“I love to hear about restaurants coming into the area,” says Maya Solis, a lifelong Pilsen resident who studied urban planning at UIC. The 33-year-old distinguishes between independent businesses and chains, which she says sap an area of its character. “You will never see a Starbucks in Pilsen. Over my dead body! That’s what I tell my dad,” says Solis, who works for her father, 25th Ward Ald. Danny Solis.
Growing up across the street from a gang house, she remembers when Pilsen was “very dangerous. I asked my mom, ‘Can we move?’?” Solis recalls. “But she said, ‘This is going to be a nice place for you and your kids.’?”
Mother knows best. Today, Solis and her husband are Pilsen homeowners and expecting their first child. Overall, she’s pleased with the neighborhood’s changes. “It’s safer,” she notes. “More restaurants. The parks are nicer; the streets are cleaner. There’s more diversity. I hear, ‘Oh, you live in Pilsen. I love that neighborhood!’?”
Omar Valencia doesn’t remember the more dangerous days. He arrived five years ago from Colombia, following the trajectory of countless other immigrants for whom Pilsen was a northern port of entry. As an artist, Valencia also fits another demographic common to the area. But because he runs his own gallery—Oxalá (1653 W 18th St, 312-850-1655)—he sees many sides to the rising cost of living.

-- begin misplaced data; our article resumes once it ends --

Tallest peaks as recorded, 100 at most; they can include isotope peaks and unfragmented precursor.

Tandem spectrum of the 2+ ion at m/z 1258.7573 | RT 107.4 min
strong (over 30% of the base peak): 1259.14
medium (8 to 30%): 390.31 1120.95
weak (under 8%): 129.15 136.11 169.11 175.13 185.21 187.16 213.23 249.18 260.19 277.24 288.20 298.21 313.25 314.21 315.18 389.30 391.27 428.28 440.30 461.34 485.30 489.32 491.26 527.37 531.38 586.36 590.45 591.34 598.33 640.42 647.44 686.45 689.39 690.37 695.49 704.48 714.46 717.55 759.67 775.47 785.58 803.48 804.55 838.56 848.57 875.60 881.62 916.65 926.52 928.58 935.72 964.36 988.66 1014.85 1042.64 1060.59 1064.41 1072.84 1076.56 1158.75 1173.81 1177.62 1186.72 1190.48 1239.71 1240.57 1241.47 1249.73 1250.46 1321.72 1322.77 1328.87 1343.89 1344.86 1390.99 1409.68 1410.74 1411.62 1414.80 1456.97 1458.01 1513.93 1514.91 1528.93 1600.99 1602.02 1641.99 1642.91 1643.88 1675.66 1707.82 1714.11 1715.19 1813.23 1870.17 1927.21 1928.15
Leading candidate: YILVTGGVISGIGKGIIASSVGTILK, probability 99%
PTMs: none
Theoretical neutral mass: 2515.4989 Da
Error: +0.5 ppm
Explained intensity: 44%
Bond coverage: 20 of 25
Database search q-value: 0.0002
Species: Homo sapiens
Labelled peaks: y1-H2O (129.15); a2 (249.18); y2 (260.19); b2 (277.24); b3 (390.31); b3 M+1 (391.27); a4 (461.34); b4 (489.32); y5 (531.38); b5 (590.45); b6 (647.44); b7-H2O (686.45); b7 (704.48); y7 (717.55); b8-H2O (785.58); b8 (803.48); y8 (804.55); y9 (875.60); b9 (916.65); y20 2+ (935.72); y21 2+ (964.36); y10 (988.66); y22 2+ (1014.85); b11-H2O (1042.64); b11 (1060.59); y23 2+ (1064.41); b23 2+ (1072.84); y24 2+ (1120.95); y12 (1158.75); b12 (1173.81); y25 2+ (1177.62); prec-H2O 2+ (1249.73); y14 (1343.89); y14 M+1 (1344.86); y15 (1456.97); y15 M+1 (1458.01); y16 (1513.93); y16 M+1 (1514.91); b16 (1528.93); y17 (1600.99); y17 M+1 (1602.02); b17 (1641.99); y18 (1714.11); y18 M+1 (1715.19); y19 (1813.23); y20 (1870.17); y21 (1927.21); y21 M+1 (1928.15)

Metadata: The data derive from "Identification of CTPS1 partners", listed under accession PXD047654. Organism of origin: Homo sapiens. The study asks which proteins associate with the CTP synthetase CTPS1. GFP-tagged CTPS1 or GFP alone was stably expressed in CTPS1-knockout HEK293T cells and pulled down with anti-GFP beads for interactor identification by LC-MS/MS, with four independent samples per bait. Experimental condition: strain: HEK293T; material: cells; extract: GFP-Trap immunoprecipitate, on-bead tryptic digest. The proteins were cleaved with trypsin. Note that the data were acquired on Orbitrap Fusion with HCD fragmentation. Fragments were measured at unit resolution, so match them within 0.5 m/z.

When he moved here, Valencia says, his building, owned by a Mexican landlord, was filled with Mexican tenants; today, white people live in the other apartments. Meanwhile, his customer base has shifted from Latinos to whites, and “now you can see the police all the time,” Valencia says. Overall, he says the shift is “very positive. For business, it’s good. For the owners of the buildings, it’s good, too.”
The changes represent a sometimes contentious issue—right down to the use of the word gentrification, which for many people is a loaded term, suggesting class- and race-based discrimination. So what’s the most inclusive way to redevelop an area for the greater good? Ask five residents in Pilsen and you’ll likely get eight different answers. Still, everyone seems to agree the neighborhood experienced rapid redevelopment in the last decade, which recently cooled (as it has everywhere) because of the economic downturn.
“It’s difficult for me to define [gentrification],” says Ald. Solis. “I think there was improvement; I think there was development; I think we had a lot of construction going on.” He’s taken strategic steps, he says, to lessen gentrification’s negative components (see “A kinder, gentler gentrification,” page 14, for examples of ways other Chicago ’hoods have adapted). For example, his office successfully lobbied the state to create a special historical-landmark district to help area homeowners; it offers a property-tax freeze to anyone investing 25 percent of their assessed value in home improvements. The alderman has also worked to secure affordable-housing guarantees from developers, a move applauded by community organizations such as housing-advocacy group Resurrection Project.